From the Talking Bull archives…Simon Wright looks back to a “Football Friday” when supporters actually came first…

In 1992, Friday night for me involved endless monologues about the price of bread with elderly in-laws.

“Arr, I tode yo, didn’t I? It’s up 5p in Tesco this wik. 5p. In one wik. I’ll goo to the foot of our stairs. It was never like this in my day…” etc. Thus a night match at Doncaster was seized upon eagerly as an opportunity to miss a week. I wanted to see goalscoring loanee Marcus Browning in action….

Progress from the Black Country was initially straightforward. Then we reached the M1. I understand that rapid progress on the M1 on a Friday night is as likely as an Aston Villa goal at Wembley. But the volume of traffic was immense with no obvious reason why or any end in sight.  Kick-off drew ever closer. I resorted to shall we say “creative driving” which was reassuringly effective.  I passed much stationary traffic including a familiar-looking Yeomans coach. Couldn’t be?  It was. I’d overtaken the team coach. Oh. With no need to rush, I throttled back. But even so I left the team coach far behind. The supporters’ coach, puffing painfully in the slow lane, was also overtaken.

Once I reached the motorway exit, progress to Belle Vue was straightforward. I was concerned for the club. Finances were inevitably tight and a fine for not handing in the teamsheet on time would hurt.

Work reached Donny Rovers of the traffic delays with a jolly PA announcer keeping everyone up to date. Apparently, a Police outrider was despatched to the M1 to track down the Hereford coach. A curious use of Police time but no-one within the ramshackle ground was complaining with 7.30pm just a memory.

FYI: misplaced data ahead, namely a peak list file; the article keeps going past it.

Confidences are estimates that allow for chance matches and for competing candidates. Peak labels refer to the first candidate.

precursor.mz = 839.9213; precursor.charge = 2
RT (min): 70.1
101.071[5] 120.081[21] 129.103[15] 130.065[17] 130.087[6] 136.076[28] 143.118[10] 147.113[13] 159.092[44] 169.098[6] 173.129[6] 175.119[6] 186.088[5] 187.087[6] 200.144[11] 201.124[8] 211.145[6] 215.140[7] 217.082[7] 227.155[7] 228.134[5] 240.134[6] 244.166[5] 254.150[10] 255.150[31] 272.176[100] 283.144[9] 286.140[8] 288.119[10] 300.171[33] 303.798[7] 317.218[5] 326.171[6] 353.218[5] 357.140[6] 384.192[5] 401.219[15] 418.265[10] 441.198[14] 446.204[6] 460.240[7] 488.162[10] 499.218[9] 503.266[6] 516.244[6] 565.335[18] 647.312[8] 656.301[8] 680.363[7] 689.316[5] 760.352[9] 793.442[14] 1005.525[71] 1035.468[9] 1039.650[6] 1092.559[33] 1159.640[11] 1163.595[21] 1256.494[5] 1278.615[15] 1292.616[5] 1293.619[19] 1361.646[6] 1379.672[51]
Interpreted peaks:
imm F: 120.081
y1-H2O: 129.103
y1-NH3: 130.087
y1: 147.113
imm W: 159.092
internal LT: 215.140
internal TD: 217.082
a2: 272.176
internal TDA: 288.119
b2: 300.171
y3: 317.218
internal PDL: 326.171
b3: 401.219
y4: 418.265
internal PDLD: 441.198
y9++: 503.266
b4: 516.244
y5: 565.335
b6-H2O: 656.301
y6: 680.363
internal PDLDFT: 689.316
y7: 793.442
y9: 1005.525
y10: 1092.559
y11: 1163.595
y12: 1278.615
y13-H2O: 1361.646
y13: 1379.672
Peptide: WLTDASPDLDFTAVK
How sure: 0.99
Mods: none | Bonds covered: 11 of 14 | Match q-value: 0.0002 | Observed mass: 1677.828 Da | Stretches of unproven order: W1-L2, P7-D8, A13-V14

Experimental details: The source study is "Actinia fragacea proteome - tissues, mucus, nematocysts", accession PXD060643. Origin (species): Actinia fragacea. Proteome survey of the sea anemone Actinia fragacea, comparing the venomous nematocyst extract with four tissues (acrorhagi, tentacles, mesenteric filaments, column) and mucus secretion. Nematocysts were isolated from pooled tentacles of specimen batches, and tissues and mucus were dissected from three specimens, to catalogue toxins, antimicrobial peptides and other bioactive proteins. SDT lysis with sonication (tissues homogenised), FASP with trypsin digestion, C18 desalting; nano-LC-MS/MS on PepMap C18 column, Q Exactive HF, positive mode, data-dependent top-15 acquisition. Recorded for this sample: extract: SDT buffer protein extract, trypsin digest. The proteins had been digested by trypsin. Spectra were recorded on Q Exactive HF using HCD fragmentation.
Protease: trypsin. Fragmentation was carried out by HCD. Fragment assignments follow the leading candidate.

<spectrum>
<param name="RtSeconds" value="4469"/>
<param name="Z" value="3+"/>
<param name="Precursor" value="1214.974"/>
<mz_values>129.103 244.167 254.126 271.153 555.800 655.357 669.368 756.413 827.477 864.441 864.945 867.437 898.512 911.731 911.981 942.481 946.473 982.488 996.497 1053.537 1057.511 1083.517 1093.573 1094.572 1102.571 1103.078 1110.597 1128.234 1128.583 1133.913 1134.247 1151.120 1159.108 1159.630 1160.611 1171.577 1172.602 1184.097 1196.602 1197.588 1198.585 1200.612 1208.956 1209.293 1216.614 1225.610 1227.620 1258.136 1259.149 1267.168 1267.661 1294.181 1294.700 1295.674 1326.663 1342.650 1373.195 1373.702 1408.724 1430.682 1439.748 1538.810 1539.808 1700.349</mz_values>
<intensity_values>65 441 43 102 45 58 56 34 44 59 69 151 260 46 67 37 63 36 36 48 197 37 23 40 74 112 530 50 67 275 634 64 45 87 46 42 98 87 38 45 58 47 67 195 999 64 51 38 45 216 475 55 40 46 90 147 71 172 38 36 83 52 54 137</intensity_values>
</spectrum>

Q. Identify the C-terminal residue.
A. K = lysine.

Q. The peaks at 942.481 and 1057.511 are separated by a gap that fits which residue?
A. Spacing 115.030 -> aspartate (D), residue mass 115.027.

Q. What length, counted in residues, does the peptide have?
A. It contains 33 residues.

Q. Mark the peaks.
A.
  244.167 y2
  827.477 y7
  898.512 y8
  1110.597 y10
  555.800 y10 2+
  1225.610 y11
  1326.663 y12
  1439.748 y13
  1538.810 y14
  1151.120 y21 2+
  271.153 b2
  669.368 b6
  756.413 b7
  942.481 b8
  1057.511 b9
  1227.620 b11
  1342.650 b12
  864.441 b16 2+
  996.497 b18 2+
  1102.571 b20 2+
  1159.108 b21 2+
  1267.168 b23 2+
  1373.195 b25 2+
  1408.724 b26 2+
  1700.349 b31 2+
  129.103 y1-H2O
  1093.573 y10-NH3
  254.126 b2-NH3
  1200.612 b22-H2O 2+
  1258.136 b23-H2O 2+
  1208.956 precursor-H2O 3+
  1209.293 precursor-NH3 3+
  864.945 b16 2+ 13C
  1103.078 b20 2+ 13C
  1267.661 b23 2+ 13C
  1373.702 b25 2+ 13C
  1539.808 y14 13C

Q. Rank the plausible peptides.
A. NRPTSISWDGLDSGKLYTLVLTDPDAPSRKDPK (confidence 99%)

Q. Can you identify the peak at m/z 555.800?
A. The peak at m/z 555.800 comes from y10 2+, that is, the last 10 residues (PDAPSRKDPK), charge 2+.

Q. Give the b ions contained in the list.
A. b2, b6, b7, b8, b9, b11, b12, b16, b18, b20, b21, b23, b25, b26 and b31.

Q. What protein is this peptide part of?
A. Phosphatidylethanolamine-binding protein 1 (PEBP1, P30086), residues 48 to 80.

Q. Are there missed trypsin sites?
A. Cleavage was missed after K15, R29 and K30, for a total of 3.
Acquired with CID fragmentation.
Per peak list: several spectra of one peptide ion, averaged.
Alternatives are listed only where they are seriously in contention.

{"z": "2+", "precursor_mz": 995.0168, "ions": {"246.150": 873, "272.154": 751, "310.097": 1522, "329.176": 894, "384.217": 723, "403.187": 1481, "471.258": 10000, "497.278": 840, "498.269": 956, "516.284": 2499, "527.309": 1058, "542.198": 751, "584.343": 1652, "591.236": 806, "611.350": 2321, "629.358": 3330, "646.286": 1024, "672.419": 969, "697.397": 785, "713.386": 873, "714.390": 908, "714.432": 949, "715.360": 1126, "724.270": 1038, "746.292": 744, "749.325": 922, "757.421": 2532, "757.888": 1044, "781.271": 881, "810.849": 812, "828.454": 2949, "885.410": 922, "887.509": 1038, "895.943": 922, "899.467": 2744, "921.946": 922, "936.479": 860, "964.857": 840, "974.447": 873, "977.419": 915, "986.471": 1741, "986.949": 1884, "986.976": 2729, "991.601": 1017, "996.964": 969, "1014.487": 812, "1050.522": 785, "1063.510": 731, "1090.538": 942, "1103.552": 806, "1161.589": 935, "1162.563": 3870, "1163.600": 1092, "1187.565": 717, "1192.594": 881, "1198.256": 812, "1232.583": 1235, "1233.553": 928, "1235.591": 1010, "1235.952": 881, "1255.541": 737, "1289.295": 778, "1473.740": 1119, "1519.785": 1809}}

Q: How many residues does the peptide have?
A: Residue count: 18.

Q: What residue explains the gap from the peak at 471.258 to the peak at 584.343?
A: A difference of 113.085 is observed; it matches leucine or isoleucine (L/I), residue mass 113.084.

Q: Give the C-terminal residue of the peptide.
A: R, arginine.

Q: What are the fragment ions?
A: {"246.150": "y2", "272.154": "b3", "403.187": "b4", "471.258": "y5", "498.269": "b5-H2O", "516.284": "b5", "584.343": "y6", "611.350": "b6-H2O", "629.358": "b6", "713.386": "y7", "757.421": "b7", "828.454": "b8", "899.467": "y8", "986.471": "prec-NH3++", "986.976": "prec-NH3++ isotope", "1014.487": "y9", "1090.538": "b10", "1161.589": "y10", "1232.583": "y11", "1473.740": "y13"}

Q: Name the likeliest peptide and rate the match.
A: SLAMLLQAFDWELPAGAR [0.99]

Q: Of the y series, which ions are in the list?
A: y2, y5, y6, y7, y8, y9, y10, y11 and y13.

From my terrace position, I spotted the travel weary Yeomans bus with its Police escort pulling in.  “And here’s the Hereford side so we’ll be able to kick off very soon” came the announcement. I watched the door open and the first figures disgorge. They were familiar .. but the wrong sort of familiar. Hereford supporters not Hereford players.  The Police Officer had escorted the wrong coach.

Helmet visor firmly down to cover his red face, he zoomed off again leaving the announcer to explain “ummm I’m afraid that’s the Hereford supporters’ coach which just arrived. I’m sure the players won’t be far away now…” 

There were predictable moans all round and cries of “we’ll play the supporters instead.”  And so we waited. The announcer “filled” with music. Personally, this was a relief as during the only other match I’d been to where the visitors were late, the announcer decided he was personally responsible for entertaining the crowd. He read the whole programme aloud and then in desperation moved on to the rules of the game.  It was painful, even worse than bread monologues.

Hereford United FC rolled up after 8pm. They’d already changed on the coach somehow. Couldn’t be easy to move the contents of the skip from the boot into the coach itself on a motorway. The jaded United team had a few minutes warm-up but they weren’t really ready to play.  Even with a racecourse next door, Hereford were not at the races and lost 2-1.

Simon Wright

By Editor

Lifelong Hereford supporter who has endured the rise and fall of the club through progressive generations. Sports journalist, broadcaster and commentator who will never forget his Edgar Street roots.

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